SERGEI YAROVOY: “IT’S IMPORTANT TO DEVELOP PLAYERS BUT MAKING THE PLAYOFFS IS OUR FOCUS, TOO”

SERGEI YAROVOY: “IT’S IMPORTANT TO DEVELOP PLAYERS BUT MAKING THE PLAYOFFS IS OUR FOCUS, TOO”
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03.11.2017 в 11:09
SERGEI YAROVOY: “IT’S IMPORTANT TO DEVELOP PLAYERS BUT MAKING THE PLAYOFFS IS OUR FOCUS, TOO”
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SKA-Serebryanye Lvy St. Petersburg’s Sergei Yarovoy is one of the most experienced head-coaches in Junior Hockey League. This is his fourth season at the helm. This year ‘the Predators’ kicked off with an 11-game losing streak but after that they scored points in almost every game and currently sit not too far from the playoff zone.

- Sergei Alexandrovich, let’s address the elephant in the room. What are your team’s goals for the season?
- Our goal this season is to make the playoffs.

- What is more important for your team: making the playoffs or developing players for professional leagues?
- It’s a double goal. It’s important to develop players for professional teams, but we are still expected to make the playoffs. So we have to work towards both.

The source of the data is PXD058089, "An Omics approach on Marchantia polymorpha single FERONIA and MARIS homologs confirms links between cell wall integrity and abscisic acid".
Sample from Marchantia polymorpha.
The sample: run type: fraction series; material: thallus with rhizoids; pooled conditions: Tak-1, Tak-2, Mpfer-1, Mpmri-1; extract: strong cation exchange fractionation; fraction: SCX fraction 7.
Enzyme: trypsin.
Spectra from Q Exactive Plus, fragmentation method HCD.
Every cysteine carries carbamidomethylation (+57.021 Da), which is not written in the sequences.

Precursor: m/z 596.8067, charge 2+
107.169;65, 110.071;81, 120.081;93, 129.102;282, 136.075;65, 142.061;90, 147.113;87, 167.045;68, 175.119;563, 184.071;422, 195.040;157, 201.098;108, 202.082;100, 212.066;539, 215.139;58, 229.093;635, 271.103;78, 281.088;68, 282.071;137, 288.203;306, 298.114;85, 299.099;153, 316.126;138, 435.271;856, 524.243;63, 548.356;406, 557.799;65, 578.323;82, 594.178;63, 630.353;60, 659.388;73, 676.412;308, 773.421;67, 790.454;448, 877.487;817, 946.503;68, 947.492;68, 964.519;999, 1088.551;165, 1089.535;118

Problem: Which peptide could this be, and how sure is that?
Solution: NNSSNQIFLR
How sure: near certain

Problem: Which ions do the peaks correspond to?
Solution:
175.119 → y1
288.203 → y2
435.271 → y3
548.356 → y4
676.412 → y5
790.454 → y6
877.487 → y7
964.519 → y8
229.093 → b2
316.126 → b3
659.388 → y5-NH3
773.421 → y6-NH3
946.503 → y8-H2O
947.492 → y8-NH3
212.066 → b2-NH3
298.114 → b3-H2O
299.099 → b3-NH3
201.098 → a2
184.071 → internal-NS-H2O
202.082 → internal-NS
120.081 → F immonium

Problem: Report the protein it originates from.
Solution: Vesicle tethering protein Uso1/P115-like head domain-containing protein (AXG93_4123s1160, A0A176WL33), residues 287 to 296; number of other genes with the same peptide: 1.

- If you make the playoffs, how deep do you think you can go?
- It’s going to be a good result for us just to make the playoffs. Making it to any round is a good season. Obviously, we’re going to try to make it as far as possible so our players would improve the most.

- Your team hit the ground running earlier this season. What was the reason?
- We basically put together a brand new team this off season. Probably, over 90% of the team is new. We got a lot of rookies and there aren’t many guys on the team who were here last season. Another reason is that we faced top teams of the league in the first few games – Spartak, Krylia Sovetov, Dynamo. So we weren’t really frustrated with the results – our rookies battled hard and did their best. I think, the only thing that was frustrating about those games is that several young guys got injured.

- How difficult is it to compete in Junior Hockey League with 2000 year-borns?
- To be short – it’s ok. I like to work with players who work hard, do their best at practices and games. It’s a big deal for me if we lost but the players gave a 110% and gave everything they had. With this approach the players are still going to grow. And then they’re going to start winning.